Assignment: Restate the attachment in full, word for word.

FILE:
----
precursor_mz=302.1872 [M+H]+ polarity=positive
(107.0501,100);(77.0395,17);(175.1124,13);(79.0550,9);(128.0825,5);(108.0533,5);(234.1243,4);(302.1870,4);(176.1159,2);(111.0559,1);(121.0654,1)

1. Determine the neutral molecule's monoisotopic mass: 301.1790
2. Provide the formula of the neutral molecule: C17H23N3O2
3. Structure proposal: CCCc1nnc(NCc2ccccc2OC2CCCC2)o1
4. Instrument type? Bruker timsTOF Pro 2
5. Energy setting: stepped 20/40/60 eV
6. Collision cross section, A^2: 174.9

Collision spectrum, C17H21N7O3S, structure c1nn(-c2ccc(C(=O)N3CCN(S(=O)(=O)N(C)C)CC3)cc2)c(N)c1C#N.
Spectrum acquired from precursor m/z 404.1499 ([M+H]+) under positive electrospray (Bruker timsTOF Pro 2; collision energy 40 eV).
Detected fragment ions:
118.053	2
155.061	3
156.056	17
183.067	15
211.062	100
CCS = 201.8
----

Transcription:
precursor_mz=302.1872 [M+H]+ polarity=positive
(107.0501,100);(77.0395,17);(175.1124,13);(79.0550,9);(128.0825,5);(108.0533,5);(234.1243,4);(302.1870,4);(176.1159,2);(111.0559,1);(121.0654,1)

1. Determine the neutral molecule's monoisotopic mass: 301.1790
2. Provide the formula of the neutral molecule: C17H23N3O2
3. Structure proposal: CCCc1nnc(NCc2ccccc2OC2CCCC2)o1
4. Instrument type? Bruker timsTOF Pro 2
5. Energy setting: stepped 20/40/60 eV
6. Collision cross section, A^2: 174.9

Collision spectrum, C17H21N7O3S, structure c1nn(-c2ccc(C(=O)N3CCN(S(=O)(=O)N(C)C)CC3)cc2)c(N)c1C#N.
Spectrum acquired from precursor m/z 404.1499 ([M+H]+) under positive electrospray (Bruker timsTOF Pro 2; collision energy 40 eV).
Detected fragment ions:
118.053	2
155.061	3
156.056	17
183.067	15
211.062	100
CCS = 201.8